# Electromagnetic Induction (10th-Physics-Lesson-17.5)

July 19, 2011

Magnetic lines of force can be drawn in any magnetic field. We have seen that in the magnetic field of a current carrying wire, the lines of force are in the form of concentric circles (fig. 17.1). In the case of a bar magnet the lines start to flow from the North Pole and after passing around the magnet end at the south ole. Then they pass from South Pole to the North Pole through the magnet, thus making a closed loop (fig. 17.12).

If a coil is placed in the magnetic field of a bar magnet, some of the lines of force will pass through its face. If the coil is far away from the magnet, only a few lines of force will also pass through it. On the other hand, if the coil is close to the magnet, a large number of lines of force will pass through it (fig. 17.13). the number of magnetic lines of force passing through any surface is known as magnetic flux through that surface.

If the magnetic flux through a coil or a solenoid is changing, an emf is induced in it. Let us demonstrate this through an experiment.

Take a solenoid and connect a galvanometer with its two ends (fig. 17.14).

1. If the north pole of a bar magnet is quickly moved towards the end A of the solenoid, the needle of galvanometer gets deflected which shows that an emf has been generated in the solenoid due to which a current flows through the galvanometer, (fig. 17. 14-a). This is known as induced current.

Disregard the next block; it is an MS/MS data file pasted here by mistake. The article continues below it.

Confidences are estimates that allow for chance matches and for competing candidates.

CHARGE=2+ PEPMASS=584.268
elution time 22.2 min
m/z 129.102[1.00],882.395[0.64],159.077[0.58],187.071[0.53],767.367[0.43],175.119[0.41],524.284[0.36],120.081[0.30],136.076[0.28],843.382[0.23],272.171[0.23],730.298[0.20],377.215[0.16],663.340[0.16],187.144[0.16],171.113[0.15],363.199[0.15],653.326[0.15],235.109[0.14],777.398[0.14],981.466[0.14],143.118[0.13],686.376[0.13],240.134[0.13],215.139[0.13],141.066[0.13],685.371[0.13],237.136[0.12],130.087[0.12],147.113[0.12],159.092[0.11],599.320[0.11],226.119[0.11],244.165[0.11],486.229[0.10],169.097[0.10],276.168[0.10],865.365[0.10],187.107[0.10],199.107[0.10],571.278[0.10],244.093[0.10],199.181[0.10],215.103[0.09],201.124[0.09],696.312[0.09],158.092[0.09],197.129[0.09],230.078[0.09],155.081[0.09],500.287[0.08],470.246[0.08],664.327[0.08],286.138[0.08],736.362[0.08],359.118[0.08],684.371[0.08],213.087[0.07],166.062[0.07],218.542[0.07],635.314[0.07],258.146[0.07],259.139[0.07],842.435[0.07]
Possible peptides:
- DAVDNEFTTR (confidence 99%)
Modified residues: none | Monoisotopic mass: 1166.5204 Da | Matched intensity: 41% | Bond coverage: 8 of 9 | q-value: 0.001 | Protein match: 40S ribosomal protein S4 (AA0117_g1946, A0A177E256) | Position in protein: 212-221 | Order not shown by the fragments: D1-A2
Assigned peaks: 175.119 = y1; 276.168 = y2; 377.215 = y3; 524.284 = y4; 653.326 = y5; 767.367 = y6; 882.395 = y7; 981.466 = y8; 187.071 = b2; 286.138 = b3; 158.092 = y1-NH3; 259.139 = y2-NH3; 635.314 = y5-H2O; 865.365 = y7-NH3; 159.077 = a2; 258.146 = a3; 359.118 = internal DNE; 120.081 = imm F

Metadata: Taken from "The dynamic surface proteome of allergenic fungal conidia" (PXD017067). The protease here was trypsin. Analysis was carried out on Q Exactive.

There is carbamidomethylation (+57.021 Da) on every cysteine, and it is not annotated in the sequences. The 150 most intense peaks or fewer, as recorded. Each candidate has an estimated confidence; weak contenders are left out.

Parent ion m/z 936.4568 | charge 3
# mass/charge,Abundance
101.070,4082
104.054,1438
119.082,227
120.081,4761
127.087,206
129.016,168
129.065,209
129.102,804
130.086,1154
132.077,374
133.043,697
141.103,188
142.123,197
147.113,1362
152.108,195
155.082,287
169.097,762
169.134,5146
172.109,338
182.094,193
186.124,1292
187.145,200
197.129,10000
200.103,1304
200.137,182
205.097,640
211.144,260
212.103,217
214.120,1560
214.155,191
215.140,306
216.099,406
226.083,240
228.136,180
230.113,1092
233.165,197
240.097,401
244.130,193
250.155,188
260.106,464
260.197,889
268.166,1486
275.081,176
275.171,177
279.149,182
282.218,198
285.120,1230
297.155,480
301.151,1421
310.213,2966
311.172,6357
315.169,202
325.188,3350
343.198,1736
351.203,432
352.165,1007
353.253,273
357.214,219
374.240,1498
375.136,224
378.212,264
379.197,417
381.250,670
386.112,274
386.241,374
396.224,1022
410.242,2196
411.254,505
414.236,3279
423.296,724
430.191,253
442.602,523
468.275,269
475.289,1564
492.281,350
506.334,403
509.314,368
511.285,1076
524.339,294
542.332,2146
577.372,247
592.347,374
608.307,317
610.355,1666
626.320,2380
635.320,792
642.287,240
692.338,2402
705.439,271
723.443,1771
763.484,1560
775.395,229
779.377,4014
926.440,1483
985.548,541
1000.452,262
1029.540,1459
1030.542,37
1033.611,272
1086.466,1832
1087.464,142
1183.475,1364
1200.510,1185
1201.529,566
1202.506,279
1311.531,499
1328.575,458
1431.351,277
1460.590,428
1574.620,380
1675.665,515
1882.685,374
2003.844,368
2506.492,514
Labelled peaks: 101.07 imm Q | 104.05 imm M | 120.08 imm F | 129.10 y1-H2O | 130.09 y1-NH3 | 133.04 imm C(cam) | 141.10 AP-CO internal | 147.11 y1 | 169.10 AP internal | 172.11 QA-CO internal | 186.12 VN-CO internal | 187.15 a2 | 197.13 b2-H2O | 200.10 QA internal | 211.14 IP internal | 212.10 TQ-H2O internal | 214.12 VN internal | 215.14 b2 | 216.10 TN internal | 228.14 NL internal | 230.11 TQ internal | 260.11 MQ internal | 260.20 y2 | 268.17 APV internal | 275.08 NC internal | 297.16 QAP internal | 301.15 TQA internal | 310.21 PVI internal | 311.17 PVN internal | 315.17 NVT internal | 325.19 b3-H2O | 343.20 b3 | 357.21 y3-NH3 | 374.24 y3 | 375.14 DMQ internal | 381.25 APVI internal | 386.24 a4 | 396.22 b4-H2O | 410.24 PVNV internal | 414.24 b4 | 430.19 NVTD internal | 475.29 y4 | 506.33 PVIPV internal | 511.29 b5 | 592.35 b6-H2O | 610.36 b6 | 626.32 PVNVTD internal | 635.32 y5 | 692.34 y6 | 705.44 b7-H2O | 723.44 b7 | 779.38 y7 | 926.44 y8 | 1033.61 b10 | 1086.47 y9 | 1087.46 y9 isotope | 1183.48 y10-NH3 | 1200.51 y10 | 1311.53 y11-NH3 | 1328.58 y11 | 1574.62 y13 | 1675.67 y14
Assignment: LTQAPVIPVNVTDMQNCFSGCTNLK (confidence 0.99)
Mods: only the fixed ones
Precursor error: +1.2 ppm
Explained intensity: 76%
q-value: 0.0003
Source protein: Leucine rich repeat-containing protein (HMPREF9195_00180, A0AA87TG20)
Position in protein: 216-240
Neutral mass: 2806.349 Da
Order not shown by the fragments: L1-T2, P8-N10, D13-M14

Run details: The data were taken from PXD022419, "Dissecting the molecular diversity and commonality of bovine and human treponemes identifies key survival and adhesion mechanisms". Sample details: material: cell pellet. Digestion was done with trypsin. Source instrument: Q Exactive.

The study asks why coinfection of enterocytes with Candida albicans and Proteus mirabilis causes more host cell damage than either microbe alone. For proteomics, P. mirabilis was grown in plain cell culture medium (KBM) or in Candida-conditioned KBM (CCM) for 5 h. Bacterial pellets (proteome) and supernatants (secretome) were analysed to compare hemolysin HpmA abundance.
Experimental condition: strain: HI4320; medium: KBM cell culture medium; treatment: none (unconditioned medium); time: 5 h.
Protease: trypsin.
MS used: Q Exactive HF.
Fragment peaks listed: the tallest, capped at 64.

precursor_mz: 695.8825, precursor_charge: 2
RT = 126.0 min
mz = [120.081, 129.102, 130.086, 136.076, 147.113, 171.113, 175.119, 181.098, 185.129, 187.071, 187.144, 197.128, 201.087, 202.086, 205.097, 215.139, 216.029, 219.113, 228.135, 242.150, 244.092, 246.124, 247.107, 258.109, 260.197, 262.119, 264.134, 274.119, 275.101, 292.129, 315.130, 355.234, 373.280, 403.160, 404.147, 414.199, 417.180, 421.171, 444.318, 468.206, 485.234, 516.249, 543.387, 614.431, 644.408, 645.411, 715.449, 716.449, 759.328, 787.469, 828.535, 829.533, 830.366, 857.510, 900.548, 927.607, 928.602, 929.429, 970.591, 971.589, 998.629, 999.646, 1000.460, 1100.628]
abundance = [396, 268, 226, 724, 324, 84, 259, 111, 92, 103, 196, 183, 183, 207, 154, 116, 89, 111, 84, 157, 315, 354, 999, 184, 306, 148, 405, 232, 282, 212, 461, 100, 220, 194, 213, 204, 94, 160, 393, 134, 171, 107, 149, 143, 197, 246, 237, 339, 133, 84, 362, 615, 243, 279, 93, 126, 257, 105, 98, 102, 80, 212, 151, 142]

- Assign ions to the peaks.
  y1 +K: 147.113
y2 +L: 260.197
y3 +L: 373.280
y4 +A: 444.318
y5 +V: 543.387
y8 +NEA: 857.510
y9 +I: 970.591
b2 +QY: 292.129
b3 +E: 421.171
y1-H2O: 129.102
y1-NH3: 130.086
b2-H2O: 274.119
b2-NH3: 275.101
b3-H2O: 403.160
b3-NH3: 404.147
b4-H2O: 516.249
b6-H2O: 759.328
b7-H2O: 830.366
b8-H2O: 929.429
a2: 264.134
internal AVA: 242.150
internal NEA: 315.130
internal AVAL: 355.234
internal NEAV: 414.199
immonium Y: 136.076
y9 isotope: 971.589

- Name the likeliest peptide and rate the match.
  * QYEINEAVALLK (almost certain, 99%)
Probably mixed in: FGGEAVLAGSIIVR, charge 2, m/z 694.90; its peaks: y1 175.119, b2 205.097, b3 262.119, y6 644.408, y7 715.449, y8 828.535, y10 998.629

Now stop the motion of the magnet, you will see that as soon as the magnet stops moving, the deflection in the galvanometer gets zero. This means that induced current the amount of deflection in the galvanometer depends upon the speed of the magnet. Higher the speed, the larger is the value of induced current in the circuit.

1. If the north pole of the magnet is moved away from the end in opposite direction (fig. 17. 14-b).

1. When the south pole of the magnet is brought close to current flows through the galvanometer but the direction of this current is opposite to the of the current induced in case of north pole.
2. Similar results are obtained if the magnet is kept stationary and the solenoid is moved towards or away from the magnet.

From this experiment we conclude that an emf is induced in the coil when there is a relative motion between the coil and the magnet. The magnitude of this induced emf depends upon the speed of relative motion. This phenomenon is known as electromagnetic induction. Micheal faraday discovered it in 1831, according to faraday when a magnet is moved towards or away from a coil, the magnetic flux associated with the coil changes due to which an emf is induced in the coil.

The value of the induced emf is directly proportional to the rate of change of flux. This is known as faraday’s law of electromagnetic induction.

Category: 9th 10th